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San José, Costa Rica, Tuesday May 24, 2016, Vol. 17, No. 101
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Eruptions can be much more powerful than most people expect
By the A.M. Costa Rica staff

History shows that volcanoes should not be underestimated.

Mount Vesuvius killed an estimated 16,000 persons when it exploded in 79 A.D. The mountain sent up plumes of ash and smoke 33 kilometers into the air, some 20.5 miles.

The pyroclastic flows entombed the Roman communities of  Pompeii and Herculaneum, which now are museums. Ash fell as far away as what is today Istanbul.

Mount St. Helens exploded in the U.S. State of Washington in 1980. The column rose up an estimated 80,000 feet and rained ash on 11 U.S. states. Some 15 persons died and the economic loss approached $3 billion.

The Irazú volcano staged a series of eruptions in 1963, and although there was no serious damage, ash rained on San José and other areas of the Central Valley for two years.

Mount Arenal in Costa Rica erupted in 1968 and wiped out  Tabacón, Pueblo Nuevo and San Luís. The explosion sent rocks the size of Volkswagens miles in all directions and destroyed much of the area livestock, agricultural land and several communities. Refugees flocked to Ciudad Quesada. The death toll was 87.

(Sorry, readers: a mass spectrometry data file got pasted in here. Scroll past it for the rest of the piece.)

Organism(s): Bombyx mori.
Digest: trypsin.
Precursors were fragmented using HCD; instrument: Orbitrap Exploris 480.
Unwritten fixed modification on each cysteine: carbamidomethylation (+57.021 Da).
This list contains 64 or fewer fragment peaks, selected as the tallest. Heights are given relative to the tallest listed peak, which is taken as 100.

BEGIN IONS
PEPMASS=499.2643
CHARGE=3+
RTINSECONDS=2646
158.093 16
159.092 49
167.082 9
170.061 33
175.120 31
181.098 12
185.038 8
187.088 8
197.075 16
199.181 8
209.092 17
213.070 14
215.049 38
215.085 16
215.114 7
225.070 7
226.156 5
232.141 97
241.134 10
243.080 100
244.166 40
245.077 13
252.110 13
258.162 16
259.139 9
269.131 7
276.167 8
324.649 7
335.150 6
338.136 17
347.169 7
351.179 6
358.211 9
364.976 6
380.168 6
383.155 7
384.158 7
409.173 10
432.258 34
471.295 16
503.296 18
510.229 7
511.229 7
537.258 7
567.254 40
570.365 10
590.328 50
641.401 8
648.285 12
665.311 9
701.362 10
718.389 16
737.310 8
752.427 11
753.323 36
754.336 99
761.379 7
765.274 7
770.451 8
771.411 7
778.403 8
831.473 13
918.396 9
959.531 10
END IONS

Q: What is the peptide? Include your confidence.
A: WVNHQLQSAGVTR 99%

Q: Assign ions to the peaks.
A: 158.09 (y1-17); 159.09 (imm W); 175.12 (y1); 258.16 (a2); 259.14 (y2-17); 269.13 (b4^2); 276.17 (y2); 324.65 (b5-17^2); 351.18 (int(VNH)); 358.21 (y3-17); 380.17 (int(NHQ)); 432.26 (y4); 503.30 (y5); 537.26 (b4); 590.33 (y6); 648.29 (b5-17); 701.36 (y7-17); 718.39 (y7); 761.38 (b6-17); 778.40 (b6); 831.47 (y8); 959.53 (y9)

Mount St. Helens and Mount Vesuvius gave ample signs of activity with local earth tremors. The Arenal explosion was a surprise.

By these eruption standards, the current activity at the Turrialba volcano is minor. The 3,340-meter, 10,958-foot mountain had multiple eruptions Monday, at 10:30 a.m., 1:35 p.m., 2:30 p.m., 2:45 p.m., 3:09 p.m., 3:30 p.m. and 4:01 p.m., according to the Observatorio Vulcanológico y Sismológico de Costa Rica at Universidad Nacional. The ash column rose up to 500 meters to 1,000, nearly 1,700 to 3,400 feet.

Ash was reported falling in San Isidro del Guarco, Turrialba, Paraiso, Cartago, Alajuela, Curridabat and Tibás. The ash dispersal depends on the wind direction.

So far officials have taken steps to close the mountain and the Parque Nacional Volcán Turrialba that surrounds it.
Farmers continue to work their land on the flanks of the
Pompeii forum
Brooklyn Museum/William Henry Goodyear
Pompeii residents may have thought that the distance from  Vesuvius was enough to protect them. This is what is left of the city’s forum.

mountain despite the ash fall while others tend and milk their cows.

Most scientific observers expect the mountain to go back to sleep. The alternative would be an unpleasant surprise because pyroclastic flows can move at great speeds for miles.

Many who died in Pompeii were at the sea coast awaiting evacuation. Many died in their sleep because they did not take the activity in the mountain seriously and waited too long to leave.

The national emergency commission tries not to be alarmist when it suggests basic preparations, like three days of food, plenty of water on hand, flashlights, extra batteries and a battery-powered radio. These precautions could apply to persons well away from any volcano. After all, the Central Valley has active volcanoes to the west and to the east, including Poas, Barva, Irazú and Turrialba.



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